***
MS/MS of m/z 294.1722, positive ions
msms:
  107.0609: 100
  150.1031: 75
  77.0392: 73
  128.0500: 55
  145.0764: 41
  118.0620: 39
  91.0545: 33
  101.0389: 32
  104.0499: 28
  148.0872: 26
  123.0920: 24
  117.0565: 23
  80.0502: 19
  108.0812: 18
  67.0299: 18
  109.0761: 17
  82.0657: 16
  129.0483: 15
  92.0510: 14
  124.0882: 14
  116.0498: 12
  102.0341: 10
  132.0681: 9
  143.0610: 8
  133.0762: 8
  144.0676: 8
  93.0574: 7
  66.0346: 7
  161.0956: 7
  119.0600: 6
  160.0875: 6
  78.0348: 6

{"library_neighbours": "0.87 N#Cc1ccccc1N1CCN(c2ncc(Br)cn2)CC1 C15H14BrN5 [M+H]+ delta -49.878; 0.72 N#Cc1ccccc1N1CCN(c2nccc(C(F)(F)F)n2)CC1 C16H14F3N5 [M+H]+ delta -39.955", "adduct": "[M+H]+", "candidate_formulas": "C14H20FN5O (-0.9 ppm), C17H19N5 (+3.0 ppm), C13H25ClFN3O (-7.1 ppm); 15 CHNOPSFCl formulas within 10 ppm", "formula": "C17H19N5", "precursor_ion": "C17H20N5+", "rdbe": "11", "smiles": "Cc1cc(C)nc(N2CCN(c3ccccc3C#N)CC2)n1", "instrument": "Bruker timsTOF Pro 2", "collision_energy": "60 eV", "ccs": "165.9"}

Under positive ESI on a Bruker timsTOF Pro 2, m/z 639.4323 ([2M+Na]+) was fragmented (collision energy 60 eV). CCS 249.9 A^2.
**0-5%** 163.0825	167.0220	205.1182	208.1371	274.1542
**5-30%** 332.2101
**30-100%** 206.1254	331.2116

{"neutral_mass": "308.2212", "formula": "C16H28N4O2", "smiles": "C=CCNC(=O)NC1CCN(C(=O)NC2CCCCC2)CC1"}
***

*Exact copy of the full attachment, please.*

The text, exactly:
MS/MS of m/z 294.1722, positive ions
msms:
  107.0609: 100
  150.1031: 75
  77.0392: 73
  128.0500: 55
  145.0764: 41
  118.0620: 39
  91.0545: 33
  101.0389: 32
  104.0499: 28
  148.0872: 26
  123.0920: 24
  117.0565: 23
  80.0502: 19
  108.0812: 18
  67.0299: 18
  109.0761: 17
  82.0657: 16
  129.0483: 15
  92.0510: 14
  124.0882: 14
  116.0498: 12
  102.0341: 10
  132.0681: 9
  143.0610: 8
  133.0762: 8
  144.0676: 8
  93.0574: 7
  66.0346: 7
  161.0956: 7
  119.0600: 6
  160.0875: 6
  78.0348: 6

{"library_neighbours": "0.87 N#Cc1ccccc1N1CCN(c2ncc(Br)cn2)CC1 C15H14BrN5 [M+H]+ delta -49.878; 0.72 N#Cc1ccccc1N1CCN(c2nccc(C(F)(F)F)n2)CC1 C16H14F3N5 [M+H]+ delta -39.955", "adduct": "[M+H]+", "candidate_formulas": "C14H20FN5O (-0.9 ppm), C17H19N5 (+3.0 ppm), C13H25ClFN3O (-7.1 ppm); 15 CHNOPSFCl formulas within 10 ppm", "formula": "C17H19N5", "precursor_ion": "C17H20N5+", "rdbe": "11", "smiles": "Cc1cc(C)nc(N2CCN(c3ccccc3C#N)CC2)n1", "instrument": "Bruker timsTOF Pro 2", "collision_energy": "60 eV", "ccs": "165.9"}

Under positive ESI on a Bruker timsTOF Pro 2, m/z 639.4323 ([2M+Na]+) was fragmented (collision energy 60 eV). CCS 249.9 A^2.
**0-5%** 163.0825	167.0220	205.1182	208.1371	274.1542
**5-30%** 332.2101
**30-100%** 206.1254	331.2116

{"neutral_mass": "308.2212", "formula": "C16H28N4O2", "smiles": "C=CCNC(=O)NC1CCN(C(=O)NC2CCCCC2)CC1"}